Northshore Magazine

November 2014

Northshore magazine showcases the best that the North Shore of Boston, MA has to offer.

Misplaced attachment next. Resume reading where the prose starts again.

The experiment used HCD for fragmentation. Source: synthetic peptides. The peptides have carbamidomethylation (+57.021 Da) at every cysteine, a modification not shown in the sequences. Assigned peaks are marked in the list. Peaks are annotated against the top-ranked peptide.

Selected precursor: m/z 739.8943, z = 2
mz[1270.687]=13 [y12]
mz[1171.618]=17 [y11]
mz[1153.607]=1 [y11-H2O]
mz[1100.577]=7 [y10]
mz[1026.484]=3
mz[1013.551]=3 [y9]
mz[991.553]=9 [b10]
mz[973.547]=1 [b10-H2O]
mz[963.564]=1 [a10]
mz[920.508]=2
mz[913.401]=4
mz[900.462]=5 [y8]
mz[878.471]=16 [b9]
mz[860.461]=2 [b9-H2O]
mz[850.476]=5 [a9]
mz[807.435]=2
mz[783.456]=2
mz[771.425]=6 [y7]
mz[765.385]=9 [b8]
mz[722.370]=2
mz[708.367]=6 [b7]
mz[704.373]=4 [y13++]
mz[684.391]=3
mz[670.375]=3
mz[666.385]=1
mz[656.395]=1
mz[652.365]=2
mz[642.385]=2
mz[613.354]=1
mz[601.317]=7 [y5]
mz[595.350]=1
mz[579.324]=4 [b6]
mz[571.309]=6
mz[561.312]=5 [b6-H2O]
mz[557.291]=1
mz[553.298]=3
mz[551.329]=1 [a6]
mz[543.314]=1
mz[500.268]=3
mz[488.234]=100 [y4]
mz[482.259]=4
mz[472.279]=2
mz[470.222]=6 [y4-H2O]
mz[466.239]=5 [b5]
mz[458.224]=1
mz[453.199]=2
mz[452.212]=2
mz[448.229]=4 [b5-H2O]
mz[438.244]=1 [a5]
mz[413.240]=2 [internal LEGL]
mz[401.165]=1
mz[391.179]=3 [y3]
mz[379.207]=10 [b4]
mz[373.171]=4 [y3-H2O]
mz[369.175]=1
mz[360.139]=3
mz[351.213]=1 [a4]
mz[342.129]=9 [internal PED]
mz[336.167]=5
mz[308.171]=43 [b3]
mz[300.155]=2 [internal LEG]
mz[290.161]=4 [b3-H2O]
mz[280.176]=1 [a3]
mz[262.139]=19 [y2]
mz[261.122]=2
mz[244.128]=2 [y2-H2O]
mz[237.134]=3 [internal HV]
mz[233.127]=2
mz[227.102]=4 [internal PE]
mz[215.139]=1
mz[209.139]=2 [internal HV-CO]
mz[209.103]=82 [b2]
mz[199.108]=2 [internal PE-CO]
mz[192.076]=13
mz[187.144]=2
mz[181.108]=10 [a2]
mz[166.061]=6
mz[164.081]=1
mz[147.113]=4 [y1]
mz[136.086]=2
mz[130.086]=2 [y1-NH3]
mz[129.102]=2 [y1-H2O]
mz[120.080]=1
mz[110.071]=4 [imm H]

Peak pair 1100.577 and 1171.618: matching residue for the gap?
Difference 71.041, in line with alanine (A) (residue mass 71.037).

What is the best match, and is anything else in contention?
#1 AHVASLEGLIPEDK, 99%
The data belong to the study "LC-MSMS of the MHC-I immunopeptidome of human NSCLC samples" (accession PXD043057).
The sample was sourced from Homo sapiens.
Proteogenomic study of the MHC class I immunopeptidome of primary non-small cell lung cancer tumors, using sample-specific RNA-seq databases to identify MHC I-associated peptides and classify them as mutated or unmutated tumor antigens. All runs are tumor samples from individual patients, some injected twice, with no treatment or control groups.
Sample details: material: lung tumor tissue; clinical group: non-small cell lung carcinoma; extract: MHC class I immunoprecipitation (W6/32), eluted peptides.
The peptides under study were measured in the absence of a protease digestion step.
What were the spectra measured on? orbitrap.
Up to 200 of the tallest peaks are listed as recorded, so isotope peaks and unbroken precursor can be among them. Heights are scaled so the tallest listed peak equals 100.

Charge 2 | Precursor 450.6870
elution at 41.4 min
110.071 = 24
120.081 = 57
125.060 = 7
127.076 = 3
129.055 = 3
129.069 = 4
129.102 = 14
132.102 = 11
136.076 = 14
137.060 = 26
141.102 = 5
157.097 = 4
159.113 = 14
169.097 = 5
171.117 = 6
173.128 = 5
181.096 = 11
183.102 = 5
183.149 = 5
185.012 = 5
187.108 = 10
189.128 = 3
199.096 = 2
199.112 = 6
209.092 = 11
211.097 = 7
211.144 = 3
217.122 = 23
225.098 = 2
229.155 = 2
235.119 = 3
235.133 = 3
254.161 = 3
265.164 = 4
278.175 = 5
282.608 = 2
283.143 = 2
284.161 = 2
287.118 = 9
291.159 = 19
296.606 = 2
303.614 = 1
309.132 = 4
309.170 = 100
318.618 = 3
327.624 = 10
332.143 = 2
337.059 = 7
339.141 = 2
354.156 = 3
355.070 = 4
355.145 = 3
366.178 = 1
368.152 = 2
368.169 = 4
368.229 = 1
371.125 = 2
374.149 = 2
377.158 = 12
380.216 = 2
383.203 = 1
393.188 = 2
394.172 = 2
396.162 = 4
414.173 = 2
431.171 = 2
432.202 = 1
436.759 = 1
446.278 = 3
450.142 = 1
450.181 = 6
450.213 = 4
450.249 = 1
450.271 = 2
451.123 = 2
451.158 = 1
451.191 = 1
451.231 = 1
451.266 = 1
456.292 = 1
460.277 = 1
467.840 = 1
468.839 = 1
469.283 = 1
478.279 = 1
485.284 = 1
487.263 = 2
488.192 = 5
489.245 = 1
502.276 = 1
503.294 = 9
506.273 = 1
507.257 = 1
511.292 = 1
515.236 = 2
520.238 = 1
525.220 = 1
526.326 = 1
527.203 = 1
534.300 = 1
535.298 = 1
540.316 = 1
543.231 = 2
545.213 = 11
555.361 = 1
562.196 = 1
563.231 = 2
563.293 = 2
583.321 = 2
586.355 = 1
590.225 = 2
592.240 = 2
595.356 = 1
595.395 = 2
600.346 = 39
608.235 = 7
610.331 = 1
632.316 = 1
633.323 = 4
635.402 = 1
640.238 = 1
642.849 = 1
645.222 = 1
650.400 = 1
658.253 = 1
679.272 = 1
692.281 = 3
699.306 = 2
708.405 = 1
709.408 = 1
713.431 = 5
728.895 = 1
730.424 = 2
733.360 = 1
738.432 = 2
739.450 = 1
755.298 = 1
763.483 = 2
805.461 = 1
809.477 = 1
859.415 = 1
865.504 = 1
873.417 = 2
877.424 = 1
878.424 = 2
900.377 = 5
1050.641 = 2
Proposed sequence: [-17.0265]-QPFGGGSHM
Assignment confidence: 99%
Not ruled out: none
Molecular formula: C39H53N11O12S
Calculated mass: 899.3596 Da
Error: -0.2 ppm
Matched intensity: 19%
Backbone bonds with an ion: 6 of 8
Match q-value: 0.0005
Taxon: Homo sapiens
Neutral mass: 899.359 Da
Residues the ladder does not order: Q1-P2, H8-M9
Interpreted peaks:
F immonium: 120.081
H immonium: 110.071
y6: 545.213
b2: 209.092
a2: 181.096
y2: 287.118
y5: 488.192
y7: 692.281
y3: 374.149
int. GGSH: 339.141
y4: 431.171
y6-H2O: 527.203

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retail partnerships, and plenty of plans for future growth. "It was an overnight success," Pous- sard says, though she was a bit surprised at how quickly her candies caught on. For as long as Poussard can remem- ber, her entire French-Canadian family has gathered every Christmas to make mountains of these caramels destined for holiday gifts. Traditionally, at these events, the group has made just two varie- ties of caramel: vanilla and walnut. Caramels de Bouchard, however, offers up some modern twists on the family clas- sics. Poussard has concocted more than a dozen flavors including matcha green tea, cashew with chocolate fleur de sel, and eggnog. Her personal favorite flavor—and one of the biggest sellers—is My Cherry Amour, a chewy caramel studded with tart dried cherries. And new flavors are always in the works; right now Poussard is tinker- ing with lavender and curry versions. Poussard refuses to use artificial fla- vors in her caramel. She uses vanilla beans to make her own extract and mixes actual Sweets ne 58 November 2014 Grab and Go Eat Cake! is one of two retail suppliers of the caramels. Below, Lauren Poussard online. These days, she works out of the kitchen at Newburyport's Eat Cake!, which recently became one of the first two retail outlets to sell Caramels de Bouchard (the other is Goodies Ice Cream in Danvers). Each six-pound batch yields about 500 pieces of candy and takes two hours to make. Poussard—still protecting the secret recipe—is the only one who makes the candy, though she hires help to cut and package the finished product. As the caramel thickens and darkens, a buttery, toasty smell suffuses the air in the kitchen. Ingredients are blended in at three different stages, and the caramel must be simmered at precise tempera- tures after each addition. Poussard must stir the mixture constantly throughout the entire process. "I find this incredibly therapeutic," she says, swirling a wooden spoon through a pot of thick, bubbling caramel. "It smells good, it feels good, it tastes good." And what does Poussard's mother think of the company's sweet success? "She loves it, of course, because it was her idea," Poussard says. "She says, 'I told you so.' Yes, mom. You were right." pumpkin into the pumpkin spice flavor. "One of my rules is that it has to be real," she says. The first caramels were cooked in Poussard's home and sold exclusively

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